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What is Competency Modeling?

By Jacob Queen
Updated May 17, 2024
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Competency modeling describes a strategic business practice designed for choosing new employees. Businesses generally want to be as efficient as they possibly can, and hiring the best employees is often a major key to success. Companies use competency modeling to determine what qualities and skills are most important for success in each different job position. Once they have this data, they can use it to make hiring decisions and other strategic changes.

When a company begins competency modeling, it has a couple of different options. It can either do a study of its own employees, or it can buy data from people who’ve already gone through the process. The first option is generally more specific to the exact business model, while the second might be easier and less expensive. The choice will often depend on the uniqueness of the business and research availability.

If a company decides to do its own research, it'll generally start by figuring out which employees are most successful in each position. Then, it’ll put those people through a set of tests to determine what qualities they have. This will include information about their psychology as well as their background and skills. The company might also ask candidates about specific elements of their approach to the job.

Once the company has all this data, it will analyze it and look for patterns that could potentially cause these individuals to be especially successful in their respective positions. For example, the business may determine that successful stock managers tend to have some specific personality trait or an approach to dealing with conflict or a great aptitude for mathematics. The qualities could be very different depending on the position.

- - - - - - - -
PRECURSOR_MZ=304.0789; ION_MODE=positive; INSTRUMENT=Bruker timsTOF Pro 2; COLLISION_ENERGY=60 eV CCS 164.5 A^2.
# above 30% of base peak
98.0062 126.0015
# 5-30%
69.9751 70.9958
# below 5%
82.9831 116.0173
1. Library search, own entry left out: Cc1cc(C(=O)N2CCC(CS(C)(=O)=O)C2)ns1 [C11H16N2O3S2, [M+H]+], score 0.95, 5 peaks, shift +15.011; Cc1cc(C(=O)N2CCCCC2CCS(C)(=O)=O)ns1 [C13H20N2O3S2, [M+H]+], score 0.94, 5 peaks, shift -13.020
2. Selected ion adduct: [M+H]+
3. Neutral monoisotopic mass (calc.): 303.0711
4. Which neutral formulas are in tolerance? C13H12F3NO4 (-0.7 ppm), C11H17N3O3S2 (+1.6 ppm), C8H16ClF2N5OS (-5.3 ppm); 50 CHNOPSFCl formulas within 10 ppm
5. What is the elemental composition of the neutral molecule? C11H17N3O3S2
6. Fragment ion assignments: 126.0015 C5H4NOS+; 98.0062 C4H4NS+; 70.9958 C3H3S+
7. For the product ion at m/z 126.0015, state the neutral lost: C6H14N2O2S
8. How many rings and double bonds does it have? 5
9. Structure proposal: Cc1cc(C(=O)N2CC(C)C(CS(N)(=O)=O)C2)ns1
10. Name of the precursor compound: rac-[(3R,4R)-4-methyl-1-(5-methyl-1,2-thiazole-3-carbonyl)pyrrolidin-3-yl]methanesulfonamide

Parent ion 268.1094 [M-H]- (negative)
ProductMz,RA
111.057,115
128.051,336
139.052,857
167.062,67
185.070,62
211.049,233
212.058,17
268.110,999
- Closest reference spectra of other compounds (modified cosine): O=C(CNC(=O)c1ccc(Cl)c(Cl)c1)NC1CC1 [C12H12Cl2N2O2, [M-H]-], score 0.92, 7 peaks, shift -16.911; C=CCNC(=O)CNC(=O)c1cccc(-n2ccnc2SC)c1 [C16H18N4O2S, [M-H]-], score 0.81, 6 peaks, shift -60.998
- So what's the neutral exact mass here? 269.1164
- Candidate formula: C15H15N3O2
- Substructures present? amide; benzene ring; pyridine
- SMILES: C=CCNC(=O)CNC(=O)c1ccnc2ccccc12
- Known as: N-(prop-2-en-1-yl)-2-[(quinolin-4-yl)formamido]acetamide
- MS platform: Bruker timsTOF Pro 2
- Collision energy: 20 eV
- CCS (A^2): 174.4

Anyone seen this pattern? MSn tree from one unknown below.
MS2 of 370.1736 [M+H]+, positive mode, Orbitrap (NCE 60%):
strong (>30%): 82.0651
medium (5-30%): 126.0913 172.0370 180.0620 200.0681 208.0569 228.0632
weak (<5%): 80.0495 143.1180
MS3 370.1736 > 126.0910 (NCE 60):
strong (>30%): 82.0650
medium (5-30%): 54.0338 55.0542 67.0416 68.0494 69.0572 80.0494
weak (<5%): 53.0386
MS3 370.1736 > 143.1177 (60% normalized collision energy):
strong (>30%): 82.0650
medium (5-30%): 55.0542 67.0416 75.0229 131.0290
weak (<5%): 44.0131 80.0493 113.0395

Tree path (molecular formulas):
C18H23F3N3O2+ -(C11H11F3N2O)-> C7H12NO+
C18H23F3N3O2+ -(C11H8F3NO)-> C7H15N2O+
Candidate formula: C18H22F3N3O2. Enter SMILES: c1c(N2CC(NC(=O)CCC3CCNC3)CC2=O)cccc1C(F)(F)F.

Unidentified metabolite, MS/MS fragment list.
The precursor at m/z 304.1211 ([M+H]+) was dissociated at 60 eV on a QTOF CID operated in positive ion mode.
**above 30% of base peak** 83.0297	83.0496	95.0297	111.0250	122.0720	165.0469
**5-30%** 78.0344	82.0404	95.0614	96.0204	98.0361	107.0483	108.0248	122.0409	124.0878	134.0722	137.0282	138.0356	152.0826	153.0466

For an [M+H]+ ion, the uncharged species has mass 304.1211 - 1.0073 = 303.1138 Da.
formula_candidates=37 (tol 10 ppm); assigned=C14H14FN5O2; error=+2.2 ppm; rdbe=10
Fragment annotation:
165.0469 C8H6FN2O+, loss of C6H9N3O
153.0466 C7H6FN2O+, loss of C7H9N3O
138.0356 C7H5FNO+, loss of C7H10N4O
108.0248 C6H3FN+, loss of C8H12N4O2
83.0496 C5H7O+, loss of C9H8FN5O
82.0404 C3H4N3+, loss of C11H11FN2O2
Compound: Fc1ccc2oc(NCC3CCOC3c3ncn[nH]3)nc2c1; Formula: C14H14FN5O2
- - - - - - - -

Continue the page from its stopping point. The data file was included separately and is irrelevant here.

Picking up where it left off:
Once a company has done some competency modeling, it has to figure out a way to identify employees with these qualities. This may be relatively informal, or it could involve testing, depending on the approach of the specific business. The business may also change its background requirements for certain positions.

Some companies use competency modeling to improve their weaker performers. They may create courses designed to impart certain competencies to employees who currently lack them. This approach might not always make these employees into experts, but it could give the company a slight edge. There are also companies that fire employees who fall too far short of their competency models. This may even happen on a fairly massive scale across a large company as part of a strategic overhaul.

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